Medical Marijuana in Michigan: Three bills cut through the smoke

In September, Gov. Rick Snyder signed into law three bills that will clarify the status of medical marijuana in Michigan. From the outset, it is important to note that the licensing regime created by this law applies only to shield people from state or local prosecution for marijuana-related offenses. It does not shield them from any federal laws.

This caveat has two important implications. First, while the Obama administration has indicated it will not prosecute criminally those that are in compliance with their state laws, the decision is subject to review by the next administration. Second, the Internal Revenue Code disallows all deductions incurred in a sale of illegal substances (although the courts have allowed a deduction for cost of goods sold). Perhaps recognizing the still-controversial nature of medical marijuana, the law also leaves it to each municipality (a city, township or village) the decision on whether to authorize one or more types of marijuana facilities through an ordinance.

With these caveats out of the way, the bills require the creation of the Medical Marijuana Licensing Board. The board will consist of five members appointed by the governor. No more than three members may be from the same political party. The board may deny, suspend, revoke, or restrict a license and impose civil fines up to the amount equal to the greater of $10,000 or daily gross receipts for each violation.

The board will be able to issue licenses in the following categories: Class A, B, or C grower (500, 1,000, and 1,500 plants, respectively), processor (entity that purchases marijuana from growers and either extracts resin from the marijuana or creates a marijuana-infused product for sale), provisioning center (entity that purchases from growers and processors and sells to registered qualifying patients, directly or through registered caregivers), secure transporter (entity that stores marijuana and transports it), and safety compliance facility (entity that tests marijuana for contaminants and for tetrahydrocannabinol (THC) and other cannabinoids). To avoid conflicts of interest, a grower may not be a registered primary caregiver or employ anyone who is a registered primary caregiver.

A grower must enter all transactions, current inventory, and other information into a statewide monitoring system. This system will track all marijuana plants, products, packages, patient and primary caregiver purchase totals, waste, transfers, conversions, sales, and returns that are linked to unique identification numbers. In addition, the licensee must have its financial statements reviewed by a CPA on an annual basis. As a side note, at least anecdotally it appears that many local CPAs are unwilling to work with clients who sell medical marijuana. Whether this will change is to be seen.

A tax will be imposed on each provisioning center at the rate of three percent of its gross retail receipts. All taxes, fines, charges, and most fees will be deposited in the Medical Marijuana Excise Fund. The money in the fund will be allocated as follows:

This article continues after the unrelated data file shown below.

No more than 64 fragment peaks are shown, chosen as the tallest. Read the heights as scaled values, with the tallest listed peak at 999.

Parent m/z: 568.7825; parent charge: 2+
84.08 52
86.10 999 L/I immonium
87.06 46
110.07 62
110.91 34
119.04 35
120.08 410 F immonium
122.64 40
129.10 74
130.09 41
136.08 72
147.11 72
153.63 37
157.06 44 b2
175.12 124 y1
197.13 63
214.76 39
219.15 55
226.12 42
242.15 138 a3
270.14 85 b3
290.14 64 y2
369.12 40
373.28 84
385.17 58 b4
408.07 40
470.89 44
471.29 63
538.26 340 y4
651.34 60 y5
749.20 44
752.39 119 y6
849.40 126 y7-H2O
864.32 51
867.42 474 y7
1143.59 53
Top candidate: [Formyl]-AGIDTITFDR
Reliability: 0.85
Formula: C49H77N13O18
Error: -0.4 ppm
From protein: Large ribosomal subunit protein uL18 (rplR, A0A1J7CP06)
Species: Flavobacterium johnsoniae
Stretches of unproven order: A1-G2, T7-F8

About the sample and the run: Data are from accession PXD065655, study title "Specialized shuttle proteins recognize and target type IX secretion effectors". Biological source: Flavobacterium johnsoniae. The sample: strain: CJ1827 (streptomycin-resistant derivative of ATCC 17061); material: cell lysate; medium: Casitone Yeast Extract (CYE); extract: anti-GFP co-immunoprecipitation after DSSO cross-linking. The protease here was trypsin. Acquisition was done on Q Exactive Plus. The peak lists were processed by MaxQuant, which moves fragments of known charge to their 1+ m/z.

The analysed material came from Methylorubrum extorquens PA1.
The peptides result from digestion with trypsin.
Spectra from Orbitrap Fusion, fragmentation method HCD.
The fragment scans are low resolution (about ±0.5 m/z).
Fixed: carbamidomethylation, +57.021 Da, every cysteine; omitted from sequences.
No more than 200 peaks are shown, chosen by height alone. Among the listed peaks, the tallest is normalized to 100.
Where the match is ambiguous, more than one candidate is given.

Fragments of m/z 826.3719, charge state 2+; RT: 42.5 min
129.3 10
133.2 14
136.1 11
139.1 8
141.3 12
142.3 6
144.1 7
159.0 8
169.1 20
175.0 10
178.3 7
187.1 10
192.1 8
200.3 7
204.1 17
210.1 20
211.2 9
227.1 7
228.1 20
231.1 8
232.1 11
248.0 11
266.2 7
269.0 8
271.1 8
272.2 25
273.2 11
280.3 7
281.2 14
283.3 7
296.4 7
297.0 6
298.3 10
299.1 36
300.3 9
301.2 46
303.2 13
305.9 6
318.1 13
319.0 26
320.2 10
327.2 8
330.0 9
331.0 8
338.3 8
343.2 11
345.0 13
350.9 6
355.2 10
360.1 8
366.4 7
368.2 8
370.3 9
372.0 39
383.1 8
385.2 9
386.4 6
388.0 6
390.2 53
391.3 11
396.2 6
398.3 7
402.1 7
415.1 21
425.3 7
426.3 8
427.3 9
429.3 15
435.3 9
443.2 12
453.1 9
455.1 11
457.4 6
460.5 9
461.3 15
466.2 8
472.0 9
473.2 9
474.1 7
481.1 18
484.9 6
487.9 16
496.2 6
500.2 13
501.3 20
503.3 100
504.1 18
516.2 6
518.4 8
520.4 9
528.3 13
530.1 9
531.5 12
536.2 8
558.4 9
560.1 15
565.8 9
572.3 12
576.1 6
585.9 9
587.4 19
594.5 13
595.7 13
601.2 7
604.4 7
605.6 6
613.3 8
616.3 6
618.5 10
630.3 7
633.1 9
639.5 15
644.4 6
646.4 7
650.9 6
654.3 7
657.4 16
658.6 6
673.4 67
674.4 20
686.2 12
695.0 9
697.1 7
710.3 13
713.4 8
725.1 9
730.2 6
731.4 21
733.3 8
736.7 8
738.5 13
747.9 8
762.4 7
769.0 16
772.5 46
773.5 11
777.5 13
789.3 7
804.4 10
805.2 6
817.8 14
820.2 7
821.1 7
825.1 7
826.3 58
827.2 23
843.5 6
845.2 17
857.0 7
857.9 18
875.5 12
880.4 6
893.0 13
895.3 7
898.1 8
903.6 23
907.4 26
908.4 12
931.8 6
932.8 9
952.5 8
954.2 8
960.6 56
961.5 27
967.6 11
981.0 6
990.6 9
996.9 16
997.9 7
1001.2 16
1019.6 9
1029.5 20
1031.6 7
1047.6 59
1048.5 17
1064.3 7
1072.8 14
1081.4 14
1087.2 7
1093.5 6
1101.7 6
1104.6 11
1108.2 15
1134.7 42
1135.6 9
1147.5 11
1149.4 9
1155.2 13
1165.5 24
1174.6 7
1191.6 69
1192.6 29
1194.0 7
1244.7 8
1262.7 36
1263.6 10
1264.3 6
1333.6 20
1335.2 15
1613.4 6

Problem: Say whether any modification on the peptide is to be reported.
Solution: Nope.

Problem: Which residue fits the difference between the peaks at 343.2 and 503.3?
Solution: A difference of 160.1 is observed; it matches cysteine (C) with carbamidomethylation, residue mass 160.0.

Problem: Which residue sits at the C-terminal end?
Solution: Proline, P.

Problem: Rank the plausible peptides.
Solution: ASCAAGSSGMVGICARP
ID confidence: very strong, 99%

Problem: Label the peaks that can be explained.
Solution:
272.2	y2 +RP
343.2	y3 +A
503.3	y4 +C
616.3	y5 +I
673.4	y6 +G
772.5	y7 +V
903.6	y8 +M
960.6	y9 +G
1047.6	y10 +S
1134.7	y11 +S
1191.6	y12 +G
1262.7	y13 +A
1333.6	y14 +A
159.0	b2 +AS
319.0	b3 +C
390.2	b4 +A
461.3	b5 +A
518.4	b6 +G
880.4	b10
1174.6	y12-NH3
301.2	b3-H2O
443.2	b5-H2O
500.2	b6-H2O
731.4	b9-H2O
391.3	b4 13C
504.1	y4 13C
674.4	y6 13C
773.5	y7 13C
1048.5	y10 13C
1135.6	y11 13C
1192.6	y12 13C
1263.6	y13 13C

• 25 percent to municipalities in which a marijuana facility is located, allocated in proportion to the number of facilities within the municipality;
  • 35 percent to counties in which a marijuana facility is located, allocated in proportion to the number of facilities within the county (of which 5 percent must be used exclusively to support the county sheriff);
  • 30 percent to the state for deposit in the State General Fund until Sept. 30, 2017, and for deposit in the First Responder Presumed Coverage Fund beginning on Oct. 1, 2017;
  • 5 percent to the Michigan Commission on Law Enforcement Standards for training local law enforcement officers;
  • 5 percent to the Department of State Police.

The law appears to be revenue-neutral with both expected costs and revenues being approximately $21 million. The legislative analysis contemplates that medical marijuana may also be subject to sales tax because “a recommendation that a patient would benefit from use of marijuana will not necessarily be interpreted as ‘dispensed by prescription,’ a necessary condition for exemption from the sales tax.” If it is subject to the sales tax, medical marijuana will raise an additional $43 million. Of that, about $31.3 million will go to the School Aid Fund, $4.3 million will be dedicated to constitutional revenue sharing, and $7.1 million will go to the State General Fund.

Finally, for the brownie fans out there, the changes legalize “marijuana-infused products” that are intended for consumption in a manner other than smoke inhalation. The law does place a limit on the amount of marijuana that can be possessed by a patient or a primary caregiver to 2.5 ounces of usable marijuana, 40 ounces of marijuana-infused product in solid form, 17.5 ounces of marijuana-infused product in gaseous form, and 90 ounces of marijuana-infused product in liquid form.

Jan M. Geht, JD, CPA, MST, assists taxpayers in resolving their civil and criminal tax disputes. He is a shareholder with Bowerman, Bowden, Ford, Clulo & Luyt, P.C. in Traverse City. Prior to moving to TC, Geht worked for the Tax Division of the U.S. Department of Justice.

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